As I started to prepare for my time in Argentina, I downloaded this app on my phone called Porteño Spanish. I panicked. I didn’t know more than 5 of the words! Ahhhhh! 

Che. Ananá. Palta. Pileta. Bárbaro. Valija. Remera. Pancho. Canilla. Omnibus. Colectivo. ¿Cómo andás? No, andar does not ever mean “to walk.” 

That isn’t even including voseo or the ll and y. The other thing is that in this part of Argentina, the ll and y sound different from each other AND they don’t roll their Rs. 

So let’s break down what’s struck me as interesting so far:

1. Vocabulary. There are simply some words here that I simply don’t remember ever hearing or seeing in my life. Every single day here I hear or read a word that I don’t understand, and although it’s frustrating at times, I also feel like my vocabulary is growing a ton because of this! 

  • Ananá – Pineapple (not piña)
  • Palta – avocado (not aguacate)
  • Pileta – swimming pool or sink (not piscina or lavabo or lavamanos)
  • Bárbaro – awesome, excellent, geat
  • Valija – suitcase (not maleta)
  • Remera – t-shirt (not camiseta)
  • Pancho – hot dog
  • Canilla – faucet/tap (not grifo)
  • Omnibus, Colectivo – the bus (not autobús)
  • ¿Cómo andás? – How’s it going/how are you doing? 

2. Voseo. Vos replaces tú here. What is fascinating to me is that vos doesn’t exist in any other tense except the present and commands. Subjunctive is conjugated just like tú (Quiero que vengas a mi fiesta).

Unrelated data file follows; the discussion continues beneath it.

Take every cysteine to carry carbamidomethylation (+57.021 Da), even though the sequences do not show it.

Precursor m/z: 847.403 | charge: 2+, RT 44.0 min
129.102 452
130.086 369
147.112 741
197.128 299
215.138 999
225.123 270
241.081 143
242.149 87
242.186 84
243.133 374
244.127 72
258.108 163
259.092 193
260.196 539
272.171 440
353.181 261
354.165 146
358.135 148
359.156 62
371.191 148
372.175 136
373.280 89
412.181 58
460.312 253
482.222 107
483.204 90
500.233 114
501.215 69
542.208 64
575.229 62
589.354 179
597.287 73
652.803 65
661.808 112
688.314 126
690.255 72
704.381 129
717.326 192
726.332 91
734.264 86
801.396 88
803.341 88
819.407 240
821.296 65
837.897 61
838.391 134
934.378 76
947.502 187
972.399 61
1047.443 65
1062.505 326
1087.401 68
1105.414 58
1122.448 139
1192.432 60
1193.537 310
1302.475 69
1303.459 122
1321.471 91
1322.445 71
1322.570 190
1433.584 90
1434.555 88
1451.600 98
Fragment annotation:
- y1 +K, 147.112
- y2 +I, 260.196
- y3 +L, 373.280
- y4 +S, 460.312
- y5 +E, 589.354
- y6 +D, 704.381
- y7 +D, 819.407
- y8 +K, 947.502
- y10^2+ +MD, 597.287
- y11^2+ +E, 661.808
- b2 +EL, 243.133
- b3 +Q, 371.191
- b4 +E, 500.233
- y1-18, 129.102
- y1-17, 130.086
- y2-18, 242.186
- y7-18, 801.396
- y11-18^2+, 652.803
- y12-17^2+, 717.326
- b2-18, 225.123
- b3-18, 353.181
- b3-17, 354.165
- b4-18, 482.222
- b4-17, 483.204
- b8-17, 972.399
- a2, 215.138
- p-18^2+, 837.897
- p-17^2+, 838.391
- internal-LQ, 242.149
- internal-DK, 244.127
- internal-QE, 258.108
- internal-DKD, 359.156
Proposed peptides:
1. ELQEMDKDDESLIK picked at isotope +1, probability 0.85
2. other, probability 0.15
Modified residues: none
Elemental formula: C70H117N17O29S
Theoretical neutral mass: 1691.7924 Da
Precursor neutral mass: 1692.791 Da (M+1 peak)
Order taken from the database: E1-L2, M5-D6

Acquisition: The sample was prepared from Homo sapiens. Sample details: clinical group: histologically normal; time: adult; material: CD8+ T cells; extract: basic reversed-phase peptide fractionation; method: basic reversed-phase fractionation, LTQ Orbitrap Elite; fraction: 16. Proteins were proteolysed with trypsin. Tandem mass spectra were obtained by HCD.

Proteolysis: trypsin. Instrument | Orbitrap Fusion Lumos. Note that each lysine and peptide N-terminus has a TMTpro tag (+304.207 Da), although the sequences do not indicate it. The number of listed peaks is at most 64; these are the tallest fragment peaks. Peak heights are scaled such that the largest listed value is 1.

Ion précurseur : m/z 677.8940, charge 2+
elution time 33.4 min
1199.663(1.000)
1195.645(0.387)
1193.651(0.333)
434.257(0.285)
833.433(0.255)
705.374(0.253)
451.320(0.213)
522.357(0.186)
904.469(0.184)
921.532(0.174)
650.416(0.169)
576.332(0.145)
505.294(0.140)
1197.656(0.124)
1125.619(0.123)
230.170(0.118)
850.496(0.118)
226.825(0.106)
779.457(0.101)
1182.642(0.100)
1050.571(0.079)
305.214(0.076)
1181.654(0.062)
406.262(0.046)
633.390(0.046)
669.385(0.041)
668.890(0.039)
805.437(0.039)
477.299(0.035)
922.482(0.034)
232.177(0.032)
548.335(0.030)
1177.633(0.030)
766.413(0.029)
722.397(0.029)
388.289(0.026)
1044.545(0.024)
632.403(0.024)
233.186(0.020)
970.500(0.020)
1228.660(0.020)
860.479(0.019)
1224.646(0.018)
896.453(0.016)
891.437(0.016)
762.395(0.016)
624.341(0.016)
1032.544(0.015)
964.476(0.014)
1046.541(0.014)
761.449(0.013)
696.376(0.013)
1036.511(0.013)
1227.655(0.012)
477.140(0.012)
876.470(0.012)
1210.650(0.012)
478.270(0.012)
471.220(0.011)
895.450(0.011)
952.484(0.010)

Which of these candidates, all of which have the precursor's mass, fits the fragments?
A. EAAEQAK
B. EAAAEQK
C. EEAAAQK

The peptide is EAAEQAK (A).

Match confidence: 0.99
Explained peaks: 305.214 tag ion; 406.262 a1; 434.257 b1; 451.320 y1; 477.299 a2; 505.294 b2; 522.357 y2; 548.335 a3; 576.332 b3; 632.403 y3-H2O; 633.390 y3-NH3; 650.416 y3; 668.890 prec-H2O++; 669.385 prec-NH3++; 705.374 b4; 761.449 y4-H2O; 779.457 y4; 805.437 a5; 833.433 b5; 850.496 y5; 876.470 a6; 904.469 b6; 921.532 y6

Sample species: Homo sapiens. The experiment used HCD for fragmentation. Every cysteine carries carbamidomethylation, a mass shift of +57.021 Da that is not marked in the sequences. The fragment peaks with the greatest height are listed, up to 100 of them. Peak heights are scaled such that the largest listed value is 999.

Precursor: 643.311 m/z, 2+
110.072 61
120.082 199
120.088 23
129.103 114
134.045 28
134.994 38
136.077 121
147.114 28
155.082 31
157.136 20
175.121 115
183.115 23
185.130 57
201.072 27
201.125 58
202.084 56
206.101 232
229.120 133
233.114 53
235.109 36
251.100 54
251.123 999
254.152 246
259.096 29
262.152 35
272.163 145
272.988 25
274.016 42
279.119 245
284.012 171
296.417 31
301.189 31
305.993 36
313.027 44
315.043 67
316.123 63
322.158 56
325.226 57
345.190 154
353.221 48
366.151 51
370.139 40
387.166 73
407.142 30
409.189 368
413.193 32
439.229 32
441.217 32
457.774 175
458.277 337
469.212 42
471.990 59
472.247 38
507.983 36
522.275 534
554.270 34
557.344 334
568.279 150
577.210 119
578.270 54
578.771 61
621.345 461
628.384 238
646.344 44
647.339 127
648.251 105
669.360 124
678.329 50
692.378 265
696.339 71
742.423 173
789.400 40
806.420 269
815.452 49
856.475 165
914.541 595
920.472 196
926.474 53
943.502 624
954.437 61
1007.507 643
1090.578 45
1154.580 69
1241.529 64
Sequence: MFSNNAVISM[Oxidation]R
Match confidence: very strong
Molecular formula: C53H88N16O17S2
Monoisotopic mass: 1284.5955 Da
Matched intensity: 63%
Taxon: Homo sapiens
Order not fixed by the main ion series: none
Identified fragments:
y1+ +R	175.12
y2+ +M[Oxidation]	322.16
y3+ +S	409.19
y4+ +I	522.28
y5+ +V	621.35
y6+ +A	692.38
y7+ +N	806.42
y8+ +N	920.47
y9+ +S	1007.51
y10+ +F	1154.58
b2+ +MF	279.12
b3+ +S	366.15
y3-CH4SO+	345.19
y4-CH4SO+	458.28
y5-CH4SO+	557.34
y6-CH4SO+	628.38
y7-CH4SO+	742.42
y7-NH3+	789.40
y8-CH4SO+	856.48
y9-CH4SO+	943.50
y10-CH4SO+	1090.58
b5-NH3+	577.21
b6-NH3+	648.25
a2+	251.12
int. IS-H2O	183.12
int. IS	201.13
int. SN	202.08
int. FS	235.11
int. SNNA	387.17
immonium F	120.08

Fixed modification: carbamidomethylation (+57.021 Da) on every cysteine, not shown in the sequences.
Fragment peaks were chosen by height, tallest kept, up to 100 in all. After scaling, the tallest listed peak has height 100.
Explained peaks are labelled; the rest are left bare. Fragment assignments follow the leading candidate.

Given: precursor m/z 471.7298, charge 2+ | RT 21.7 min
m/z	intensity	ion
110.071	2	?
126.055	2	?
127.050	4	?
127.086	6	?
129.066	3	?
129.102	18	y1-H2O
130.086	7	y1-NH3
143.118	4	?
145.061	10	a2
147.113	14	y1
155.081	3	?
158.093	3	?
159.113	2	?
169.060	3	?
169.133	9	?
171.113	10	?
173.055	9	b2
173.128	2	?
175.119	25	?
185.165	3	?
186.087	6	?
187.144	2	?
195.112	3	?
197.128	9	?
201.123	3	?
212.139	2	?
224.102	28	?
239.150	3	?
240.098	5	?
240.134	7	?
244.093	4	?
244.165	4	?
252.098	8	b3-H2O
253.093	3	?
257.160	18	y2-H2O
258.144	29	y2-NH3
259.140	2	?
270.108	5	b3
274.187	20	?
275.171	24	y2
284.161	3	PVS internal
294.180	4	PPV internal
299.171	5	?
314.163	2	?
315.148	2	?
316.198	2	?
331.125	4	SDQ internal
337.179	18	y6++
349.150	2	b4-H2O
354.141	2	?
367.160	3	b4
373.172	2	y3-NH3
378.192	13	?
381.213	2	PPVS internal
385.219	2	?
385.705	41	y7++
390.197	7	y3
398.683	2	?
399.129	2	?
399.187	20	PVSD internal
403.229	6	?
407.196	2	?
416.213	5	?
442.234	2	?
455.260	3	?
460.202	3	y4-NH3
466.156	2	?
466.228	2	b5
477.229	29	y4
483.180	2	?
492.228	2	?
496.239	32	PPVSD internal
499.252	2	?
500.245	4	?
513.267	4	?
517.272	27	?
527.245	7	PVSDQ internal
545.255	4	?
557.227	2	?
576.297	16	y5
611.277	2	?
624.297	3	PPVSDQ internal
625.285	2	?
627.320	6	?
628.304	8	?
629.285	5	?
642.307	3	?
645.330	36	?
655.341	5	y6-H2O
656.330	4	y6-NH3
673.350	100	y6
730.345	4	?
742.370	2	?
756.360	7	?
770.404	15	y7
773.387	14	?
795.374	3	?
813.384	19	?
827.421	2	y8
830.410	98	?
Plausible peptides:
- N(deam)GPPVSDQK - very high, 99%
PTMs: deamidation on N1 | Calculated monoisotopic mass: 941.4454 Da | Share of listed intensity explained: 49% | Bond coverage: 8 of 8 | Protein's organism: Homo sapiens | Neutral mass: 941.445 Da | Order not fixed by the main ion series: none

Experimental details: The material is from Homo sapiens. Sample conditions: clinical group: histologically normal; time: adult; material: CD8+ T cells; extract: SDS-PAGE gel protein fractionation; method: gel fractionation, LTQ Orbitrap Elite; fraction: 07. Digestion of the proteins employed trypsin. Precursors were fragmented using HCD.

In the present, vos is conjugated as such:

  • Regular verbs: Vos hablás. Vos bebés. Vos vivís. (Same as tú form, but accent goes on the last syllable). 
  • Stem changers: Pensar = vos pensás. Querer = vos querés. Tener = vos tenés. No stem change! 
  • Ser: Vos sos. 

Commands are conjugated as such:

  • Just get rid of the R and put an accent on the last letter. Pedí, tomá, poné, reciclá, mirá, vení, bailá. So yes, -ir verbs in vos commands are identical to the yo preterite form. All about context, I guess. 


3. LL / Y. The interesting thing to me here is that in Salta, these letters are pronounced a little bit (basely distinguishably) differently but in Buenos Aires they’re pronounced the same, I think (?). The ll, to me, sounds like sh –> me shamo instead of me llamo. But the y sounds more like zh –> mayor sounds like mazhor. 

4. The rr, or lack thereof. It took me literally weeks to realize this. But the rr doesn’t get rolled here, it’s “assibilated.” The word horror is pronounced like hoshor, and perro is pesho. At the beginning of words like rico, I can’t figure out if it’s rolled or not. I’m still working on listening for that. 

So, needless to say, adjusting to the language here has been a bit of a challenge compared to my time spent in other countries. Nevertheless, I am thankful for this experience because I am learning so much and my fascination with the Spanish language is only growing. 


1 Comment

  1. You’re a very good writer. I’m currently trying to learn Spanish. I’m at the point where I can read and write pretty well but it’s still very hard to listen and speak. I recently started my own blog, on which I’ll occasionally write about language-learning, if you have any interest in taking a look.